Series I Series II Series III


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Transitive verbs in the present perfect and pluperfect (Series III) undergo inversion of the case and agreement marking assigned to their agents and patients. With regard to bivalent indirect transitives, Georgian speakers found Series III forms to be unacceptable or awkward, preferring to substitute perfects formed from the corresponding passives, accompanied by a postpositional phrase containing the agent. Series III forms ATVs are acceptable to at least some speakers (albeit rejected by Melikishvili 2001: 240), but without genuine inversion.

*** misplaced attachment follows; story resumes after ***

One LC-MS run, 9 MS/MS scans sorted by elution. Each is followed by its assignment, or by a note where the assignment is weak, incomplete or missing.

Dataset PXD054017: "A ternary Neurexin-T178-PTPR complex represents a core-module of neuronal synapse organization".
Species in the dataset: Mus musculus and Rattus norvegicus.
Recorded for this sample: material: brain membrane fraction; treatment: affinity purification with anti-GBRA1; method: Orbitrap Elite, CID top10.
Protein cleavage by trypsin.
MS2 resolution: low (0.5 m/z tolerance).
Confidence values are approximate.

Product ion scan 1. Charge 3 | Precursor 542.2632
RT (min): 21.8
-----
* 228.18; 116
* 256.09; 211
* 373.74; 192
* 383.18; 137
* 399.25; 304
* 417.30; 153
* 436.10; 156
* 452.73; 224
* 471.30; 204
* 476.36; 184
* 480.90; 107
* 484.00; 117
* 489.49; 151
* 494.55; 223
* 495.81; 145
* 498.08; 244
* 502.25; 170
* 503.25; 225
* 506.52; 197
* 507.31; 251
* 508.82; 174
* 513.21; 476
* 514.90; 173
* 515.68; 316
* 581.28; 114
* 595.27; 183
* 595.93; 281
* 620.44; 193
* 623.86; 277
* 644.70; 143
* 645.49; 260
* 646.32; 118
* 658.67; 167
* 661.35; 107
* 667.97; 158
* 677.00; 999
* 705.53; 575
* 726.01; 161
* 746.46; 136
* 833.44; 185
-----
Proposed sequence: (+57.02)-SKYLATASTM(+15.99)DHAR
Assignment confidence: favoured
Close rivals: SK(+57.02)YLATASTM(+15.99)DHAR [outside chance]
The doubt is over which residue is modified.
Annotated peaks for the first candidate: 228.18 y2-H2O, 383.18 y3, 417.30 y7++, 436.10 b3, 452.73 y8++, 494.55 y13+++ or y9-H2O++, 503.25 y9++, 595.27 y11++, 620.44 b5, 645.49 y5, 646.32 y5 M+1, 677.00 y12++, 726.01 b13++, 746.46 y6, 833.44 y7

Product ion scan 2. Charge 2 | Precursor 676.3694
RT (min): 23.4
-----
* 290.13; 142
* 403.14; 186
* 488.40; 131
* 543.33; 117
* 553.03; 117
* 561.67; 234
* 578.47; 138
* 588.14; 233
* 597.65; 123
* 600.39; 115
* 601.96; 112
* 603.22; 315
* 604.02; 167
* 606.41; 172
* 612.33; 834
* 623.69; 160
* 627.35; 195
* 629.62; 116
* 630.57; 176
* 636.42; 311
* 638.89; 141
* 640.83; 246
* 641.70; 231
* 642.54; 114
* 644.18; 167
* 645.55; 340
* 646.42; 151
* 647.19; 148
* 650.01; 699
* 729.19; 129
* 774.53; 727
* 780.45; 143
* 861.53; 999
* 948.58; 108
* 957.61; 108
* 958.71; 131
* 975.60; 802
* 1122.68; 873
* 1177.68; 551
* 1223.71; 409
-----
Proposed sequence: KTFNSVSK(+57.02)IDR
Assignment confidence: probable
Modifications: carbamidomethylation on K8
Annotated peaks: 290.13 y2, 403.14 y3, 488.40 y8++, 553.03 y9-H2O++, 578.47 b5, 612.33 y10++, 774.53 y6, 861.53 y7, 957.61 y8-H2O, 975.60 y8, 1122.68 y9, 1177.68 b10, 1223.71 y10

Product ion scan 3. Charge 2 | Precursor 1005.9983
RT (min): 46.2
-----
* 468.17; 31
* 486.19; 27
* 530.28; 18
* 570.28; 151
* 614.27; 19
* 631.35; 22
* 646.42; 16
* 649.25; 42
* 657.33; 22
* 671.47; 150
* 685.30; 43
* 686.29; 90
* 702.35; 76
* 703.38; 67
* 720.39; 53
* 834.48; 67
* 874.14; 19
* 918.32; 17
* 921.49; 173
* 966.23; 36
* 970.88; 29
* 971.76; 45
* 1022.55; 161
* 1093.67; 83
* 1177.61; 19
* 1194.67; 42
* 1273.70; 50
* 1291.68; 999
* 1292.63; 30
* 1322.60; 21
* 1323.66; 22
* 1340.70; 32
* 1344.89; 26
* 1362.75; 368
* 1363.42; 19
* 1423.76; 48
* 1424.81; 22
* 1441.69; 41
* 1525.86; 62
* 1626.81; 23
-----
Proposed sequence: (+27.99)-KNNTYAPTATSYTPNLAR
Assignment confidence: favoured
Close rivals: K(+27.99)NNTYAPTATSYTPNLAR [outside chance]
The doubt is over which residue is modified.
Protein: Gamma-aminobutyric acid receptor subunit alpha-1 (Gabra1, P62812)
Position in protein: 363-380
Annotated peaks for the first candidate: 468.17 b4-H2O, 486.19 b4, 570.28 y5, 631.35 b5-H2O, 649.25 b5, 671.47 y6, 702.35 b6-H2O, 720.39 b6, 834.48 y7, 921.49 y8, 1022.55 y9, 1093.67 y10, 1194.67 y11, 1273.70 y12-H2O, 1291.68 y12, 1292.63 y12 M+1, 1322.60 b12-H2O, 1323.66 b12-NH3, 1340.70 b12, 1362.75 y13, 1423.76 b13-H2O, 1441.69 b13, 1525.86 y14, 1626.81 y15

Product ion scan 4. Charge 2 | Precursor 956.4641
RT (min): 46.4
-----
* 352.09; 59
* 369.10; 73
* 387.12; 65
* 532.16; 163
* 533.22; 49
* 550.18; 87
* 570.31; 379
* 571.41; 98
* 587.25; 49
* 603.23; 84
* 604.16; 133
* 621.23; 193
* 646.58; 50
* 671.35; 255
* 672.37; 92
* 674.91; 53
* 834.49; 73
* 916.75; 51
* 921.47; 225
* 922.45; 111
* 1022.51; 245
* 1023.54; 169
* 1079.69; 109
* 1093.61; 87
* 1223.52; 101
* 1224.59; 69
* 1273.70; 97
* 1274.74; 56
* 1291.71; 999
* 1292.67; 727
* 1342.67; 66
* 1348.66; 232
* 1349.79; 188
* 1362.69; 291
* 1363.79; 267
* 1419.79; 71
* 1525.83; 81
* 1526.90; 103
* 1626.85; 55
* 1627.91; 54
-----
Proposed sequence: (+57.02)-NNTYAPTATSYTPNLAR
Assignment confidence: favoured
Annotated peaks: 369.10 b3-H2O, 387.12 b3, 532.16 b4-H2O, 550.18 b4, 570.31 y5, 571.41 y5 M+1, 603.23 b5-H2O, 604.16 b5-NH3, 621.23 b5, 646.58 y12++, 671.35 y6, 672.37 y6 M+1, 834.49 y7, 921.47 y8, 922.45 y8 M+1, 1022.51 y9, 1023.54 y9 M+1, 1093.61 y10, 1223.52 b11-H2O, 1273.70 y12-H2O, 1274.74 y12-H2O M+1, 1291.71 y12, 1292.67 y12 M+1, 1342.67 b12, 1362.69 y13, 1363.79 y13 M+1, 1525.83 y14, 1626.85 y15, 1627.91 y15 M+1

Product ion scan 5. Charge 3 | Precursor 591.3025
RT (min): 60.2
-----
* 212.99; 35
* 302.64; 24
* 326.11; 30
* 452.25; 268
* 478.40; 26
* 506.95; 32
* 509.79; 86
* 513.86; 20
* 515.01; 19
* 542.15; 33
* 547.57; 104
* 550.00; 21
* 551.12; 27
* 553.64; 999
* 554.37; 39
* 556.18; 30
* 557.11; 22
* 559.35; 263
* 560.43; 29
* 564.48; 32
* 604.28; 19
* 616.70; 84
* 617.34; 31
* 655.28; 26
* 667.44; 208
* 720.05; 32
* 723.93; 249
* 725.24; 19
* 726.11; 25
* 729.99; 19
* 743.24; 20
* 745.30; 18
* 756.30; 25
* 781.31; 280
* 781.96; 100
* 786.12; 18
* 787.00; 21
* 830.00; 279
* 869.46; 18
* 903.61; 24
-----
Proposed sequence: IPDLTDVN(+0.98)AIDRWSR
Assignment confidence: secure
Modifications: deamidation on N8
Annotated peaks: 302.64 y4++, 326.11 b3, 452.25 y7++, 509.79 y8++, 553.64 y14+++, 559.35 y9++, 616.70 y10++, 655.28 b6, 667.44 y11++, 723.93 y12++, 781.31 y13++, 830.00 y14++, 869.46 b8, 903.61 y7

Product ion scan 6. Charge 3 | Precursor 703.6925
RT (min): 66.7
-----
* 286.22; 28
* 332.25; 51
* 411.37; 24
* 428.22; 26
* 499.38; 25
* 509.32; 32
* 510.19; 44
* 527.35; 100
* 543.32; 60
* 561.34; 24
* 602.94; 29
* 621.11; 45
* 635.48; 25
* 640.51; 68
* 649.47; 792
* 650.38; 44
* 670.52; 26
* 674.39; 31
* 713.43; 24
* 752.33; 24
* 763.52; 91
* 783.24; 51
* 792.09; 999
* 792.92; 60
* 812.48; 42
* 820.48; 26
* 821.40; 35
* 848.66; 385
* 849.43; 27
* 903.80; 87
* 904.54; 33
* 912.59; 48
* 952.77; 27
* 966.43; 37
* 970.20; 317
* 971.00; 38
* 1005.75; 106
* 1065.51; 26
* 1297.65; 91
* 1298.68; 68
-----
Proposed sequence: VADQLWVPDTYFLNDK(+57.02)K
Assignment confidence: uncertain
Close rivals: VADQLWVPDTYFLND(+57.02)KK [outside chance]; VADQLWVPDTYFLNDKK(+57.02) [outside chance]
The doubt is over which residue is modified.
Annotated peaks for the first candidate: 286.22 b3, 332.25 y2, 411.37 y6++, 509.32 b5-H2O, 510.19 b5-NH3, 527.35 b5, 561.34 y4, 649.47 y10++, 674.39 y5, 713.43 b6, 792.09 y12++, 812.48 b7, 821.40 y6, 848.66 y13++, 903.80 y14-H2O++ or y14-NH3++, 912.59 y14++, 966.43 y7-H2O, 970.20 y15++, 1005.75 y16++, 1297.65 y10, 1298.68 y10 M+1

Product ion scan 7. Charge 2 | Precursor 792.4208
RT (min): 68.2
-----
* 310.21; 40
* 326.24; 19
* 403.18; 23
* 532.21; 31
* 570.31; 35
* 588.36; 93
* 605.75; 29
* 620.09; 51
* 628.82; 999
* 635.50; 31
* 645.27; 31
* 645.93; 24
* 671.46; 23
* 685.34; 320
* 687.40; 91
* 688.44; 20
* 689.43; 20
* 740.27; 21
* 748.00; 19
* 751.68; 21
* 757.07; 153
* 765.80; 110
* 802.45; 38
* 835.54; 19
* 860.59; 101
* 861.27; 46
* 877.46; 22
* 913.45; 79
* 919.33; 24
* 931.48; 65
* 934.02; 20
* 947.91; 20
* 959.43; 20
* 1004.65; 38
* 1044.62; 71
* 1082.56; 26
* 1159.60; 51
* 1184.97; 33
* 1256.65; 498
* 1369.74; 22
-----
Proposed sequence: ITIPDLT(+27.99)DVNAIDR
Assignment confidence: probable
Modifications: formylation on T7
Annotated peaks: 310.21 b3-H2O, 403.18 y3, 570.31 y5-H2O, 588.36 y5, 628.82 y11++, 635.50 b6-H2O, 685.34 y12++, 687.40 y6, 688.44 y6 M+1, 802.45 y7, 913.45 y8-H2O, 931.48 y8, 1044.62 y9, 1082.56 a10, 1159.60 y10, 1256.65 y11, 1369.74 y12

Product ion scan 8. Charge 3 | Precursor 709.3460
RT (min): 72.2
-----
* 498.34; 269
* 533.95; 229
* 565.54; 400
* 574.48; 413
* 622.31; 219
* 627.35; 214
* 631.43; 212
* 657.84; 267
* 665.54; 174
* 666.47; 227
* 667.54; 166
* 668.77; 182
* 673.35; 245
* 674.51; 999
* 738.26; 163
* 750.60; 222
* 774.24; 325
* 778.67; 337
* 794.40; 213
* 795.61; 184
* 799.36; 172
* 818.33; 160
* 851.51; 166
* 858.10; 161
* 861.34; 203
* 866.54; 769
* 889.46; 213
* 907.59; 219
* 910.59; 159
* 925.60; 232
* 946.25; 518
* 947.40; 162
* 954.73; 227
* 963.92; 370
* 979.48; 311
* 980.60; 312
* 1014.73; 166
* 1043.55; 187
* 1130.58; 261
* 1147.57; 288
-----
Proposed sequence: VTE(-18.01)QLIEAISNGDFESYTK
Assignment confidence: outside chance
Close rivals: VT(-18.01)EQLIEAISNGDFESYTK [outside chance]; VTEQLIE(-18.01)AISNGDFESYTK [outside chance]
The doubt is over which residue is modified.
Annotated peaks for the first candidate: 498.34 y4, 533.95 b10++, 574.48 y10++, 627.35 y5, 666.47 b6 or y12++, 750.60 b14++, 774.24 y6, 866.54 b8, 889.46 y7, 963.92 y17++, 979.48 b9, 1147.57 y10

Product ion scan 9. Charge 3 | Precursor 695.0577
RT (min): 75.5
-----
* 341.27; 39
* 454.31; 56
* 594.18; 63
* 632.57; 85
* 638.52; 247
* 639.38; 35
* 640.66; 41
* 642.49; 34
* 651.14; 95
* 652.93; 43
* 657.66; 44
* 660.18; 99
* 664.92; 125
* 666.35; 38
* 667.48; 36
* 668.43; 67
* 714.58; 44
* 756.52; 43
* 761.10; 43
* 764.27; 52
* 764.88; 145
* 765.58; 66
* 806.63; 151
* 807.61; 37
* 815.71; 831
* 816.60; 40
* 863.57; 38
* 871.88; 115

Agentless transitive verbs in Georgian (Tuite, CESS 2005) 6/7/06 page 5 The assignment of DAT rather than NOM (i.e., absolutive) case to the arguments of ATVs in the aorist and perfect series would appear, at first glance, to be a symptom of the so-called dative sickness afflicting Icelandic and some other Germanic languages (Eythrsson 2000; Bardal & Eythrsson 2003). A tendency has been noted in the latter languages for impersonal transitives which once marked their primary argument with accusative case (e.g. German mich hungert, mich drstet) to assign dative instead (mir hungert, mir drstet). In the case of Georgian, though, a rather different sickness appears to underlie the symptoms in question. Compared to the case and agreement coding of transitive agents, intransitive subjects, and indirect objects, that of direct objects is considerably less robust. 3rd-person direct objects generally do not govern person or number agreement in most varieties of Modern Georgian. When both are present in the clause, IOs are favored over DOs in competition for the preverbal object-agreement slot in the verb (Tuite 1998: 17-23). The shift in case-assigning properties undergone by e=a-rol-a and other indirect transitive verbs when used monovalently implies that the weakness of DO coding extends to case marking as well. It would appear that contemporary Georgian speakers only recognize DOs in clauses that have an agent NP in surface structure. When the agent is replaced by a dummy argument that does not appear in surface structure, the single remaining NP drifts from DO to IO status. The Georgian strain of dative sickness seems not to have yet spread to agentless transitives in wish and curse formulas, which are generated by the impersonalized optative construction described by Suxishvili (1979; 1986: 90-3) and Amiridze (2005). In such formulas particularly common in the highland dialects of northern Georgia the optative particle netavi or its variants is combined with a transitive verb in the aorist tense. The agent of the verb was formerly expressed as an indefinite pronoun (vin, traces of which subsist in the particle netavi < netar + vin; Shanidze 1953: 636), but its presence is no longer apparent to speakers, and in fact the particle can be dispensed with entirely, as in (13). As a result, facultatively agentless transitives, like those in groups I and II in Table I, can be created in principle from almost any stem: (12) netain ma=m-kl-a mta-ia, da=m-marx-a buneba-ia OPT PV=O1sg-kill-AOR.S3sg mountain-in PV=O1sg-bury-AOR.S3sg nature-in May I die in the mountains, may I be buried in nature (lit. May X kill me bury me , Xornauli 1949: 216; translation Tuite 1994 #67) (13) daokili mexveceboda erti de en-tan m-a-mqop-a kneeling he.begged.me one day you-with O1sg-SupV-be-AOR.S3sg On his knees he begged me, May I spend one day with you! [Giorgi Leonidze Pupala] As would be expected on pragmatic grounds, the beneficiary of wish formulas is generally in the 1st, or less often, the 2nd person. Impersonal optative constructions with a single 3rd-person NP are very rare in spontaneous speech or literature. In the few examples I know of, the single NP received DO coding (i.e. NOM case): (14) netamc ki okros tavtav-ad gada=a-kci-a qvela-o! OPT indeed golden ear-ADV PV=SupV-turn-AOR.S3sg everyone:NOM-QUOT May everyone turn into golden ears (of grain) (io Mvimeli Okros tavtavi) 4. Lexically agentless causatives. The eight verbs composing the third group of ATVs in Table I are lexically agentless, that is, they are always monovalent. Although membership in group III is determined by morphosyntactic criteria, the verbs cluster around a semantic prototype as well: audible actions of the mouth or nose, sometimes accompanied by the expulsion of a gaseous or